$2.4m in damages for Venezuelan boy illegally detained at heliport

The heliport in Chaguaramas. -
The heliport in Chaguaramas. -

IN what is possibly the largest single award of damages ordered by a court, the State has been ordered to pay a Venezuelan boy a whopping $2.4 million for its “shocking and appalling conduct" in keeping him at the heliport in Chaguaramas for 456 days.

He was physically and psychologically harmed by the illegal detention, the court found.

Justice Margaret Mohammed made the order on March 22 in a stinging rebuke of the State’s actions both in its continued detention of the boy and its actions after his attorneys challenged it in various applications to the court, which eventually went to the Privy Council and back.

Mohammed, in ruling against the State, ordered the release of the boy and his mother. The two were part of a larger group which entered TT illegally in November 2020. They were escorted out of TT by the Coast Guard but returned days later. They were held again and detained in quarantine and then on deportation orders.

The boy was 13 when he was detained and 15 by the time he was eventually released.

The judgment detailed the "horrors" endured by the child while at the heliport, which was used as a detention centre for illegal migrants at the start of the covid19 pandemic.

In her ruling, Mohammed was critical of the State’s actions, calling them “egregious, shocking and appalling.”

She also said the State had two chances to release him from detention in his best interest, but chose not to do so, in “further proof that the defendants did not care" about his suffering. She said the boy could have been released to his father, and not doing so caused significant harm to their relationship.

In her 114-page decision on damages, the judge added, “The overwhelming evidence was that the treatment of the claimant became worse as his detention continued...

“Further, the claimant’s exposure to explicit sexual acts during his detention at the heliport also violated his innocence as a minor and corrupted his adolescence.”

She also referred to assessments that the boy became depressed and was not given proper meals or adequate drinking water while he was detained.

“The overcrowding of the quarantine and dormitory areas exacerbated the poor conditions in which the claimant was kept.

“The claimant’s life was put at risk on a daily basis…"

She pointed out that he did not violate any laws, as he had not decided to enter TT illegally and had not been charged with or convicted of any offence, but was treated as a criminal and his reputation significantly damaged.

Referring to various reports, she said the State knew the heliport was not suitable to detain any minor, having been told so on several occasions, over two years.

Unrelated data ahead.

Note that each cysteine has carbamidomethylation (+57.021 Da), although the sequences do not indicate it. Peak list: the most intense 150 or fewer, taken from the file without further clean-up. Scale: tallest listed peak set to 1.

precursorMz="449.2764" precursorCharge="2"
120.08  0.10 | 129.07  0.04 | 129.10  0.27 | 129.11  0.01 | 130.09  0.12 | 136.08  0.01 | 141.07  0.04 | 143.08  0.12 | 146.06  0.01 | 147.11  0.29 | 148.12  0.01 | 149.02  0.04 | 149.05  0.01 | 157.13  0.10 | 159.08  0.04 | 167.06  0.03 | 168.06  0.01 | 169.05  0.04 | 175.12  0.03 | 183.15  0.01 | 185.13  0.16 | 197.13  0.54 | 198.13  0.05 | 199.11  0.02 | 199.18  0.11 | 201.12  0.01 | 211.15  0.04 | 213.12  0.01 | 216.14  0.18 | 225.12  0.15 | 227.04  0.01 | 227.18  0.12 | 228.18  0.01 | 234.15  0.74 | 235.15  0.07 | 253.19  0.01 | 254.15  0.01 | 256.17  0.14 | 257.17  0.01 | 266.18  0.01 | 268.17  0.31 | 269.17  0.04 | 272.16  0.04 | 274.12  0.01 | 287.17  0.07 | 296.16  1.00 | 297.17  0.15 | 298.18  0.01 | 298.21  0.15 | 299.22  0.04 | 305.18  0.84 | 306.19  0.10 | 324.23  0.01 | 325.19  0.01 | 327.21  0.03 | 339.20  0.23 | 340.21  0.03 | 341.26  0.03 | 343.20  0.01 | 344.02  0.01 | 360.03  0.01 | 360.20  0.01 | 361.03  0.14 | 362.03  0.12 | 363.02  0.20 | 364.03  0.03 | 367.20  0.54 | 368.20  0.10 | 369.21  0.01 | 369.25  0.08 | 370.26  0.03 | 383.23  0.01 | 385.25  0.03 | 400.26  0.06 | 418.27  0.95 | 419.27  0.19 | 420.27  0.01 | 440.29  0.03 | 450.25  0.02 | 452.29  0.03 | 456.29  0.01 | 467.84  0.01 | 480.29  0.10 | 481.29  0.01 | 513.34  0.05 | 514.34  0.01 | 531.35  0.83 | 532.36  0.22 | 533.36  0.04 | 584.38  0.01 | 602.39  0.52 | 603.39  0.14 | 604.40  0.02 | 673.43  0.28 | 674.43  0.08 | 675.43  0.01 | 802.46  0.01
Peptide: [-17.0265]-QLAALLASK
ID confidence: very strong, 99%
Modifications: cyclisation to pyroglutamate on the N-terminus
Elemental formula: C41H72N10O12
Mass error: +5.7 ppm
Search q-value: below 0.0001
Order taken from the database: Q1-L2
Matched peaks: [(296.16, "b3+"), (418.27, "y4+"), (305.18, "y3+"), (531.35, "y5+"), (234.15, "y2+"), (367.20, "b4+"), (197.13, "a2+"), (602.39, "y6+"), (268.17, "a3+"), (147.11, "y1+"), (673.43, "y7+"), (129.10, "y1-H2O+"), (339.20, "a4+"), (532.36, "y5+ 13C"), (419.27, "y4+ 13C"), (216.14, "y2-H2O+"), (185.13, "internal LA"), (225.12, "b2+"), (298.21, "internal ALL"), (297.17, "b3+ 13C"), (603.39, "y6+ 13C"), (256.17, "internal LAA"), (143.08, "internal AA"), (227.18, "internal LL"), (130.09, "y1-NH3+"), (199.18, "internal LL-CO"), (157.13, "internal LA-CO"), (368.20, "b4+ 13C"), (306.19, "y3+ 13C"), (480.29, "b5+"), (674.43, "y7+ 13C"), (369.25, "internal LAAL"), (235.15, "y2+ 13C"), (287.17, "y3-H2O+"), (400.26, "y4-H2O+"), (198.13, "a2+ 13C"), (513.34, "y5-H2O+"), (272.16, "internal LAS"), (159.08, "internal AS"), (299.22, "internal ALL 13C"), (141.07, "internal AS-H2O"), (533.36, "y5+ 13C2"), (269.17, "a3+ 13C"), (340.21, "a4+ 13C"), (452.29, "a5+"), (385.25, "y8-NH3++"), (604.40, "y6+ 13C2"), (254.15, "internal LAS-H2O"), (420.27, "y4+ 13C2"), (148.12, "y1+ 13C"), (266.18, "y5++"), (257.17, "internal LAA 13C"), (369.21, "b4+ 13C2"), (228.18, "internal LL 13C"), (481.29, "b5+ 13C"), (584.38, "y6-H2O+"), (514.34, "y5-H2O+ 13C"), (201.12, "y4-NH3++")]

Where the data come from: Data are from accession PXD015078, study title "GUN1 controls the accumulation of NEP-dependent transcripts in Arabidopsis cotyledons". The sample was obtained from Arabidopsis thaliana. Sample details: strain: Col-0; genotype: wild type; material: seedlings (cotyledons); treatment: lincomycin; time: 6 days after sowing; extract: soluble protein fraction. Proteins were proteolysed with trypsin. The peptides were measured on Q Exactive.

“Yet they intentionally and deliberately chose to disregard any of the recommendations made…”

She said the State “systematically ignored” any recommendation to improve the conditions at the heliport for the boy.

The effect, she said was “to cause the most suffering and harm on the claimant as he was a migrant child.”

State concealed evidence

The judge also said there was evidence the State sought to "systematically" conceal “evidence relevant to the assessment of damages before the court.”

She said the effect of this was to mislead her, also describing it as “shocking and alarming.”

“Given this conduct of the defendants, this court has a duty to uphold the rule of law and protect its own process, as the failure to do so has the potential to undermine public confidence in the administration of justice which cannot be condoned.

“In my opinion, this conduct by the defendants is shocking and deplorable and cannot be condoned...

But, she said, that no civil or criminal penalties would be imposed on the defendants, or agents for the conduct that has been exposed by the claim was "a significant reason for justifying a substantial award of exemplary damages to show the court’s disapproval of such conduct and to punish the defendants.”

Earlier ruling a landmark

The judge’s assessment of damages followed her previous ruling that the State was liable for the boy’s false imprisonment.

In March 2022, the Privy Council held the boy’s detention for 19 months was unlawful. The London-based court deferred to Mohammed the question of whether the period of his detention was reasonable.

The landmark ruling also dealt with the exercise of power by the State to detain children using an unwritten policy that when a parent and child enter TT illegally, a deportation order is also taken as a deportation order against the child.

They held the child had been subject to “a non-judicial detention,” and said: “Lawful authority to detain cannot be derived from the respondent’s policy.”

Award includes interest, costs

Friday’s award also includes 2.5 per cent interest from January 6, 2023. The money must be deposited into court. The registrar of the Supreme Court was also directed to put the money in a high-interest-bearing account for the boy.

The State was also ordered to pay $169,000 in costs.

The boy was represented by Gerald Ramdeen and Dayadai Harripaul. Stefan Jaikaran and Rachel Wright appeared for the Chief Immigration Officer and the Attorney General.

Mohammed’s ruling comes after another judge, in November last year, ordered a total of $2.4 million in compensation to more than two dozen Venezuelan migrants. They were illegally detained at two police stations in the southwestern police district after they were arrested as part of the same group, in July 2020, for entering TT illegally.


"$2.4m in damages for Venezuelan boy illegally detained at heliport"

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